Monday, August 8, 2016

Start where you are.......

Often in blogs and other journals, the task of getting the writing done is just too daunting to know where to begin. And that day is today, for me. I started this blog in 2010. And as our family has grown and changed so has this blog. I started out as a knitter...a city girl plopped down on a farm in Iowa, just wanting to share great patterns and find other folks of like mind. That morphed into a wonderful journey of opening a knitting shop. Then it became a knit/spin/teach and a wonderful gathering spot. Then a few years later, we took the knitting on the road. But the farm kept calling us.....we started a farm in the Muscatine area. A big beautiful farm full of people and love and vegetables and knitting, of course. There must always be knitting...and spinning. My husbands contract at work ended and we had to make a move for work. So instead of letting the new employment dictate where we were going to live, we decided to pick the place to live and make it work. So that is exactly what we did.
homer spit 4786 homer spit rd

Yes, we were questioned over and over why? Why Alaska. And our response was always the same. Why not Alaska! When I asked Scott, where would you live if money was no obstacle. His response was Alaska. My response was Hell No! After the cold winters in Iowa. I wasn't about to become one with the glaciers. So true to my nature, I did some research and this is what I found!!   Beaches.......whales....Salt water fishing.....Nirvana!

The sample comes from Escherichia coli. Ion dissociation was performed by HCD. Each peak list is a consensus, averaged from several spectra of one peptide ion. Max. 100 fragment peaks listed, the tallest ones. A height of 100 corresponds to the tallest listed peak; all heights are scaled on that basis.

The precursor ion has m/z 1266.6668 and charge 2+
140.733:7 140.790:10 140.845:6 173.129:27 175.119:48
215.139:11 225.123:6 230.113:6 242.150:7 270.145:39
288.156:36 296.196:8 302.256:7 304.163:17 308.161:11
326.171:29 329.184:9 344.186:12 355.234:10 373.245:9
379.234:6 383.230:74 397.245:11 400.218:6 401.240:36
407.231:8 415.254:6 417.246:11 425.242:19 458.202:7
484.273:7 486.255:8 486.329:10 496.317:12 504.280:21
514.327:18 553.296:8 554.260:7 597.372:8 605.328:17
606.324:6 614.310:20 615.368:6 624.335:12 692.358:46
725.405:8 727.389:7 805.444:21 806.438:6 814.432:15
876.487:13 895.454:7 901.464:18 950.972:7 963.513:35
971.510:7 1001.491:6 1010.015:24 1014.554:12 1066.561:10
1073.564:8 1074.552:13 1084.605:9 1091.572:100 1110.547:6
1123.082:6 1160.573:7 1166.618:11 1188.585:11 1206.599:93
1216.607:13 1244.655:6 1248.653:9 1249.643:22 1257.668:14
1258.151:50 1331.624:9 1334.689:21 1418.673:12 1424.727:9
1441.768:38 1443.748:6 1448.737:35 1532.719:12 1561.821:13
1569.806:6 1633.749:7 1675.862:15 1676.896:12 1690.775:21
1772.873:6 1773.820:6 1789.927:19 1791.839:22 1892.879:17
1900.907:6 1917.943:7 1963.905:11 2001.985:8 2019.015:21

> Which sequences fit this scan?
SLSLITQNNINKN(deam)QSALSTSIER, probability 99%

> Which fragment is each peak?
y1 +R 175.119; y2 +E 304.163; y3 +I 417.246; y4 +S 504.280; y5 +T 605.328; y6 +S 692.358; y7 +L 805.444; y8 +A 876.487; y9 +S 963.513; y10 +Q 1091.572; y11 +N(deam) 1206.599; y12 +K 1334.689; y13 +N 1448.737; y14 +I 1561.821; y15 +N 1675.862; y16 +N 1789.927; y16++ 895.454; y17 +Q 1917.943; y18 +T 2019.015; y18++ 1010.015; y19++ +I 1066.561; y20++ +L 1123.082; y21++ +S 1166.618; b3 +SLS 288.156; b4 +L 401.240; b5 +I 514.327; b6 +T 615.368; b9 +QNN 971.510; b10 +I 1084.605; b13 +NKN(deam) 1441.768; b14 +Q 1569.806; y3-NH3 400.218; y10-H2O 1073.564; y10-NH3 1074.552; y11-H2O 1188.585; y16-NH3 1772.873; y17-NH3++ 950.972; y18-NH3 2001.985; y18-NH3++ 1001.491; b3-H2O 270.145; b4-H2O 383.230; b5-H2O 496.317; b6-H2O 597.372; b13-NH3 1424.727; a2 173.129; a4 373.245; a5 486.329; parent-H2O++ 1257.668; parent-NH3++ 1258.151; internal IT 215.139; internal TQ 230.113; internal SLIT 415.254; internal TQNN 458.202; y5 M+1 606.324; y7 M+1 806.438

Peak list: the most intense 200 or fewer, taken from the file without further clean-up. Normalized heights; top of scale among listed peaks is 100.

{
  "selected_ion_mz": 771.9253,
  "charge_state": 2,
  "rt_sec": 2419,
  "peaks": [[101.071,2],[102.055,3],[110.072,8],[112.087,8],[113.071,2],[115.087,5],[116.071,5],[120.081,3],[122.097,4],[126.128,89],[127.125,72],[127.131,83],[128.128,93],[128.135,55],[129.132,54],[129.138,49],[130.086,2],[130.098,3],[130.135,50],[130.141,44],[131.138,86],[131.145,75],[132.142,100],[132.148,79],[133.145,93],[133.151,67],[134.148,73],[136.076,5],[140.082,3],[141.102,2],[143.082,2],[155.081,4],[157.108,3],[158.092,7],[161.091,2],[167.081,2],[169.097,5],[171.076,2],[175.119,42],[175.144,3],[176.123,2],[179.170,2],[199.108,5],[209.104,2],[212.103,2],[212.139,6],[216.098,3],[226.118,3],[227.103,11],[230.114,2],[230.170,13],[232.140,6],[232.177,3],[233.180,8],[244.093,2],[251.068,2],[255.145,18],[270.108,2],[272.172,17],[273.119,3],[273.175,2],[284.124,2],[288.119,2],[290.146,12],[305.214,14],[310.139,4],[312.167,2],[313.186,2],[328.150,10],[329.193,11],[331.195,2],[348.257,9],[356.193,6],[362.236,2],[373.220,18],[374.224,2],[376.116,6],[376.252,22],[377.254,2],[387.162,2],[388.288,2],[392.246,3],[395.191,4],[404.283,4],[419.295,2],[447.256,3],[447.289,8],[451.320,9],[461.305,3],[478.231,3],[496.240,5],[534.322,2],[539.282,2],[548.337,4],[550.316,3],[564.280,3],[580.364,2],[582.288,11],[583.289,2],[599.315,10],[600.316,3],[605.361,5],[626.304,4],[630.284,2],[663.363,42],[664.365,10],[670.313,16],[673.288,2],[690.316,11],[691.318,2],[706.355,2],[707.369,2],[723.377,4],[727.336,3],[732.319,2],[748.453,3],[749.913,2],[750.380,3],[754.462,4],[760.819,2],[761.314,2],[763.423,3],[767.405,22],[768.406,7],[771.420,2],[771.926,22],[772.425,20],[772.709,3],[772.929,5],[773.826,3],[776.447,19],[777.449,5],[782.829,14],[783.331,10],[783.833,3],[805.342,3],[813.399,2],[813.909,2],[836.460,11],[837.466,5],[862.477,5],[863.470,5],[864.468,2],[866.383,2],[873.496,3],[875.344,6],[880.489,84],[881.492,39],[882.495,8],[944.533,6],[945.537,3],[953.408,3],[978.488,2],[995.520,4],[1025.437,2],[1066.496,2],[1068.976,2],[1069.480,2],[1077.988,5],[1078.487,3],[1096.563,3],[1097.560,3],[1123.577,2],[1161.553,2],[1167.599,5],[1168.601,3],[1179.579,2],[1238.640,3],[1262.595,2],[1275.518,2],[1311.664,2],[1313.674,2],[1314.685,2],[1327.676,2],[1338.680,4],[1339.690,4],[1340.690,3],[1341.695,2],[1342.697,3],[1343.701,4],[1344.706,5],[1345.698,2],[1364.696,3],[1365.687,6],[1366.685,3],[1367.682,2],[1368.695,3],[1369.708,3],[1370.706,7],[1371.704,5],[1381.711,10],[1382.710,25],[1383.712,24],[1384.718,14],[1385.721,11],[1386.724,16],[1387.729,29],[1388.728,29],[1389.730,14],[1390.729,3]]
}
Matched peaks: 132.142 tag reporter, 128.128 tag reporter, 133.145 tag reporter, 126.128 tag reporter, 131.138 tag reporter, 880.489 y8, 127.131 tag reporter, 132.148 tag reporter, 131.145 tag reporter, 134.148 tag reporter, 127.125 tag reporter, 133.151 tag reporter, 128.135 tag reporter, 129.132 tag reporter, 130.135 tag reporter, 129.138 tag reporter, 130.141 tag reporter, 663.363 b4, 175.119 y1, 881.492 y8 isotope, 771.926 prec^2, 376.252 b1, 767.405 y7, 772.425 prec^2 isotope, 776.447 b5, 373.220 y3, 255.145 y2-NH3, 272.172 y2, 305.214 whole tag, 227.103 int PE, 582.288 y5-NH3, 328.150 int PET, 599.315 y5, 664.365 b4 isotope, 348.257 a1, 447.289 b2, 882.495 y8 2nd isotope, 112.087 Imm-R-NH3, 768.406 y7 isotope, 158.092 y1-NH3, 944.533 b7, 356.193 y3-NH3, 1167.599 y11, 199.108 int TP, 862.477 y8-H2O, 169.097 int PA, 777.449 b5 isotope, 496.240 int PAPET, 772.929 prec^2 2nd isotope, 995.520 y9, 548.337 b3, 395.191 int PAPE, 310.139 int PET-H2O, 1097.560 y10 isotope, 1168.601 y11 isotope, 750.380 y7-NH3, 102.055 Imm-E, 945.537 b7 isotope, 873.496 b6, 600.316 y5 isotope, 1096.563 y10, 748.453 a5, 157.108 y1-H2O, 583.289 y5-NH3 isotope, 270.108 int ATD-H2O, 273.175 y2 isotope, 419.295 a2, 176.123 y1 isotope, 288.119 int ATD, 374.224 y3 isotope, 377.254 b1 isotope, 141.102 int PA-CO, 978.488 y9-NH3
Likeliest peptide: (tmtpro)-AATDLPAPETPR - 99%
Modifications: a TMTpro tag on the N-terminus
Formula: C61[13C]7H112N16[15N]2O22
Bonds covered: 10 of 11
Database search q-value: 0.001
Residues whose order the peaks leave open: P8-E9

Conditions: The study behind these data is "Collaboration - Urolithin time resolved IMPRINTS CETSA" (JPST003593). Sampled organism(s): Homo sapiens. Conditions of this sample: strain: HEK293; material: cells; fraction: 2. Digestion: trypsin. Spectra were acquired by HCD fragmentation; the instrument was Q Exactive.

Homer, Alaska the Halibut fishing Capital of the world! After a lot of videos and online reading and speaking with the Chamber of Commerce and Real Estate agents. I was sold. A plan of action was put into place. A very detailed, well thought out plan. And it all occurred within 8 weeks. We took Lizzy with us....stopped in Arizona to get Jesse...dodged a tornado in Texas...threw a few tires around across the United States. Started a fire in Canada........You know...just another day....

And here we are....well almost..still many stories to fill in.. year ago.....and yet so much has happened in between and currently..
....I will tell you this much...Our adventures have become crazier wilder and more fun than I ever imagined our life would be! My devotion to this blog will be an ongoing journal of all that is, was and will become our next adventure. And I would love to take you with me......join us for a lifetime of zany crazy, homesteading life in Alaska.